CAN you believe it’s two years since the first lockdown kicked in and we were all forced into the kind of isolation usually adopted by a cave hermit playing hide-and-seek with his own shadow?

When the ‘stay at home’ message echoed through the land with all the jovial optimism of the Four Minute Warning, those in the golf business braced themselves for Armageddon.

Many feared some clubs, already eking out a hand-to-mouth existence, would never re-open while others would simply wither on the vine. The opposite happened, of course. 

When restrictions were lifted, golf, a perfect pursuit for the physically distanced times that were foisted upon us, thrived and clubs got the kind of boost you’d get with a shot of the Covid vaccine.

The Royal & Ancient game became the pandemic pastime. Participation surged, memberships rocketed and tee-times were gobbled up in a stampede of fevered enthusiasm.

“When golf was permitted in Scotland again, clubs had a monopoly on the supply of fun for a while and to many it really felt like they had won some kind of Covid lottery,” reflected Kevin Fish, one of the leading authorities on golf club management. “People diverted their new disposable income and their enforced disposable time, on a club membership. We have seen the number of clubs with a waiting list return to levels that we have not experienced since the last century.

“The boom in play is most welcome, and is the biggest spike in this country in living memory, but once that monopoly on fun is truly over, we will find out whether the new, typically younger club members, have been made to feel welcome enough by the old guard to continue to make this their sport for life."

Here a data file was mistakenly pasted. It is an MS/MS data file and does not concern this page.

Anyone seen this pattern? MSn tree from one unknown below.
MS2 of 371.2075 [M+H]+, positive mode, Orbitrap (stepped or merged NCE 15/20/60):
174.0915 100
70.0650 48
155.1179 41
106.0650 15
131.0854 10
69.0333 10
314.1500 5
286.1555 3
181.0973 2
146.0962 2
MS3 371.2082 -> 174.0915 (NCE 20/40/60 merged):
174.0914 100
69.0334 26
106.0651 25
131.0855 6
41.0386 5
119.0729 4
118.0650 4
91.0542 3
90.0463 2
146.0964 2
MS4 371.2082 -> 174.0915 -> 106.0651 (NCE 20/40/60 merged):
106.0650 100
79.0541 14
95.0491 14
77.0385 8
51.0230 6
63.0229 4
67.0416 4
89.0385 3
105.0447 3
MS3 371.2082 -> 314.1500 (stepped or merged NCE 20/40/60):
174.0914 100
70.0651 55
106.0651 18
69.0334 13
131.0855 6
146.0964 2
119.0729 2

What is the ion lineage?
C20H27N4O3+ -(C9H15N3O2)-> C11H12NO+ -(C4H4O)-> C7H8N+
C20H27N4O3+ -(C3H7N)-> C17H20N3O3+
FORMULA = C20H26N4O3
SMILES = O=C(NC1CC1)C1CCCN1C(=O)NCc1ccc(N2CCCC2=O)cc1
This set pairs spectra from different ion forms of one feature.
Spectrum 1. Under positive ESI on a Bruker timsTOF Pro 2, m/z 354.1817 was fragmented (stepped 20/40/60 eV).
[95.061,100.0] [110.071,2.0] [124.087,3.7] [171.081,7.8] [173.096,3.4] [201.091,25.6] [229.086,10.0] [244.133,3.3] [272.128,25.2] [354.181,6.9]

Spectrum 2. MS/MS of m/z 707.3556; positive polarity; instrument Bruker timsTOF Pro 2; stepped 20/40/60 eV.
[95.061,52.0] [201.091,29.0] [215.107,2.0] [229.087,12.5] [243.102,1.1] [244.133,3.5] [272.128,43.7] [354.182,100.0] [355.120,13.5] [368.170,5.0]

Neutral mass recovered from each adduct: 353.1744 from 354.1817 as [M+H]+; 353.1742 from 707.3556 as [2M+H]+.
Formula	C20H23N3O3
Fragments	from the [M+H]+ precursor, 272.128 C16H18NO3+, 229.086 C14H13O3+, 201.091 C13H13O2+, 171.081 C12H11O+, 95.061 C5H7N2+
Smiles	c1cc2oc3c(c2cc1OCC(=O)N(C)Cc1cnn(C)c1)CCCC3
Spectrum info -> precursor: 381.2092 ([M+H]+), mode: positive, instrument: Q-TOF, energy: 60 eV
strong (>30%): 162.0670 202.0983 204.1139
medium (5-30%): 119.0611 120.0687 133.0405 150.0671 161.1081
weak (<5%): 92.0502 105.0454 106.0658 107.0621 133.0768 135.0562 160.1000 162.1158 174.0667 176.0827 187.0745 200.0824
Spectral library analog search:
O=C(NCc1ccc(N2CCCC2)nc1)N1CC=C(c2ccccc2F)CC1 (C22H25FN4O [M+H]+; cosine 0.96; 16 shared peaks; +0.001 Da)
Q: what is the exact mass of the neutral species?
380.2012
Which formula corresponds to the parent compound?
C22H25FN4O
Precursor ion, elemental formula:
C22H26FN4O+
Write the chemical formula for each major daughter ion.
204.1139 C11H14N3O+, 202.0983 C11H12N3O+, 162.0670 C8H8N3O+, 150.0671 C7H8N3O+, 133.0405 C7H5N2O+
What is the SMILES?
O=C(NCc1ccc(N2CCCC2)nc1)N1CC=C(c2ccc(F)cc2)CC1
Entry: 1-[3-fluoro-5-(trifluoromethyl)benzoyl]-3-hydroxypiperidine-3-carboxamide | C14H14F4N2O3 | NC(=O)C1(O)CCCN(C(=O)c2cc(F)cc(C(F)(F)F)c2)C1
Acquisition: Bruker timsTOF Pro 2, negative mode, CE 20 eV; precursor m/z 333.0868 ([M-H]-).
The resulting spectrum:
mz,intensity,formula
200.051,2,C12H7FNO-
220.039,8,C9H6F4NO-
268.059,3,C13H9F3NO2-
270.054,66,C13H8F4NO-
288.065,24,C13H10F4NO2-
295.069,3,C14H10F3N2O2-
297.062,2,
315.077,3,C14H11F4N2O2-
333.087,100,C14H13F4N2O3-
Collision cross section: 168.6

Golf found a silver lining in the bleak clouds of Covid. Something of a gold rush then followed but resting on the laurels is not an option. In turbulent times, when the economic forecast should come with regular red warning alerts from the Met Office, there remain challenges.

“The pandemic helped most clubs, but not all, to get themselves on an even footing, and encouraged them to review their economic model,” added Fish, who runs the North Berwick-based Contemporary Club Leadership. “Most clubs now see the benefits of actually having a strategy, rather than just hoping for the best. The clubs who have become dependent on the drug that is visitor green fees have had a wake-up call and some brave treasurers will have had to spell out that many golfers in Scotland have been playing heavily subsidised golf for a very long time, and they may need a rethink.

“Their financial models are reliant on two main sources of profit, which are basically members wallets and visitors wallets. If there is one thing I am disappointed at, it is that the steep price increases tend to have been pushed on to visitors, rather than members. I know that turkeys don’t like to vote for Christmas, but we know from our deep financial analysis of golf in Scotland that subscription fees are so cheap that they simply cannot sustain the overheads of most clubs. They certainly don’t allow for putting money aside to replace or improve the assets of the business on which so much depends.

“There are still worries out there, in particular the drift of members back to whatever it was they were doing before they rode this wave. A recession will dictate whether people consider golf to be a non-essential purchase in their lives or, as we hope, they treat it like their broadband; they simply can’t live without it.”

Amid the merciless ravages elsewhere, the unlikely fillip golf was afforded has, according to Fish, made members appreciate what they have. They are custodians of something which should be cherished, after all.

“When golfers were robbed of their game and the deep camaraderie that goes with it, it helped them realise how important their club is to them,” he said. “They have done whatever is necessary to keep their club alive, not just for now, but for the next generation. As long as we make that next generation feel welcome, clubs have created the conveyor belt of memberships that for a while had ground to a halt. We can’t let this huge change in the attitudes of people to golf just slip by.”